Monday, January 30th, 2023
Monday, January 30th, 2023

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Sportsmen Since 1967

Groups seek increase in sportfishing funding

Associate Editor

Washington Conservation groups, including the Congressional
Sportsmen’s Foundation (CSF), are working to regain full funding
through the Wallop-Breaux Sportfish Restoration Act. If successful,
it could mean an extra $3.5 million for fish and fishing-related
projects in Wisconsin, according to Jeff Crane, policy director for
the CSF.

If not, more than $100 million in funding that should be
supporting state fisheries programs will continue to be spent as
federal general revenue, Crane said.

For Fiscal Year 2003, Wisconsin received about $8.6 million from
the federal government through the Dingell-Johnson/Wallop-Breaux
(W-B) Sportfish Restoration Act, according to Dennis Schenborn, of
the DNR’s budget and planning section for the Bureau of Fisheries
Management and Habitat Protection.

In 2004, the amount was about the same. Two years ago, the state
received about $9.5 million. Schenborn said the amount “bounces
around” based on items such as state fishing license sales and
gasoline sales.

The W-B portion provides funding through a tax of 18.3 cents per
gallon of gasoline for outboard motors and small engines. However,
just 13.5 cents per gallon is reaching the Aquatic Resources Trust
Fund, according to the CSF, shortchanging sportsmen nationwide
about $110 million, Crane said. According to the American
Sportfishing Association, “Several years ago, Congress voted to
funnel a portion of these revenues to the U.S. Treasury General
Fund to cover federal budget shortfalls.”

In March, U.S. Sens. Trent Lott, of Mississippi and John Breaux,
of Louisiana, introduced legislation to “safeguard anglers’ and
boaters’ investments in fishing and boating access and quality by
recovering the full amount of excise taxes they contribute under
the Sport Fish Restoration Act,” according to the ASA.

Said author Breaux: “We should be dedicating 100 percent of this
Aquatic Resources Trust Fund to all valuable boating and fishing
programs that benefit from the Wallop-Breaux legislation, ranging
from boat safety programs to coastal wetland restoration.
Wallop-Breaux was specifically designed so users pay for these
programs through the taxes they pay, and this legislation will
rightfully return those funds to help everyone who enjoys fishing
and boating in Louisiana and nationwide.”

In Wisconsin, Schenborn said, the federal funding mixes with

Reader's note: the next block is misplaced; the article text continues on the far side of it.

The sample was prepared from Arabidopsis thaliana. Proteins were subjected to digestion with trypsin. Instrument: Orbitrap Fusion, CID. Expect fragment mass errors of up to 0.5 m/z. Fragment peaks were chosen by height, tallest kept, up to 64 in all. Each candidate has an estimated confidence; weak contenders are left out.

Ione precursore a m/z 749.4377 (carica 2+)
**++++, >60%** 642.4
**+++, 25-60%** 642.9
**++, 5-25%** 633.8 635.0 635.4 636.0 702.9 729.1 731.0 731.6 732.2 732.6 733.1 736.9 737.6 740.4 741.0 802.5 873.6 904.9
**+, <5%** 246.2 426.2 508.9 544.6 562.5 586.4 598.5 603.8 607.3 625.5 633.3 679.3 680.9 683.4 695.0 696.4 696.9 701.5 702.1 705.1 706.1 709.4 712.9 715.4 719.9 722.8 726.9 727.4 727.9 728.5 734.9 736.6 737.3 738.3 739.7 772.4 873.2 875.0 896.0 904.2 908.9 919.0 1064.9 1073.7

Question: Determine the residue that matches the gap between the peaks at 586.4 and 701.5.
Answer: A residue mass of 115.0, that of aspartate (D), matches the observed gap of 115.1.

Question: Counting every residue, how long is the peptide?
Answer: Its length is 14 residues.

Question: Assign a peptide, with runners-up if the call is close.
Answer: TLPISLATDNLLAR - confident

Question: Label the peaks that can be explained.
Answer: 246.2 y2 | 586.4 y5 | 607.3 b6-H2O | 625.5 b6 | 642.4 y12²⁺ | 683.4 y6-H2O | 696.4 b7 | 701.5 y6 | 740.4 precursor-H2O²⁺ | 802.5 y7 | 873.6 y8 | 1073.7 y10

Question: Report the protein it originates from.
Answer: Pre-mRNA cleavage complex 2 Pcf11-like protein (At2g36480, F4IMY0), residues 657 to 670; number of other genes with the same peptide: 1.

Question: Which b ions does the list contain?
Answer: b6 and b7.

state funding for such purposes as boat accesses, the state fish
hatchery program, and surveys of fish populations and habitat.

In order to obtain W-B funding, states fund projects, then
submit requests for reimbursement to the federal government, which
pays 75 cents for each dollar of qualified projects. This year, a
presidential election may have forced a delay in reauthorizing
Wallop-Breaux, and could potentially nix the effort to restore full
funding to the act, Crane said. He said the House and Senate have
different language in reauthorizing highway bills, through which
the W-B Act is addressed. But in late September Congress voted for
an extension, giving them until May of 2005 to complete the
bill.

“The prevailing thought is (the transportation bill) is dead
this year,” Crane said last week.

He and other conservation leaders worry that when the bill is
taken up again, restoration of the funding as well as other
conservation provisions could be changed by a Congress with new
members, or new ideas. Either way, he said, putting 4.8 cents of
W-B funding into the fed’s general fund “doesn’t make any
sense.”

In the meantime, Crane said the CSF was leading an effort to
restore W-B funding in a tax bill on which Congress was more likely
to act during this election year. According to the CSF, the
Dingell-Johnson Sport Fish Restoration Act of 1950 created a
self-imposed 10 percent excise tax on sport fishing equipment such
as rods and reels, and baits and lures. The proceeds were to
improve fishing, fishing access, and fishing education. That act
was amended by the W-B in 1984, extending the tax to previously
untaxed items of sport fishing equipment and taking in the federal
tax on motorboat fuels.

An extension of W-B through a federal highway bill is for a
six-year period, Crane said. State shares of the federal aid are
based on a formula including the number of fishing licenses sold in
the state and the state’s geographic area.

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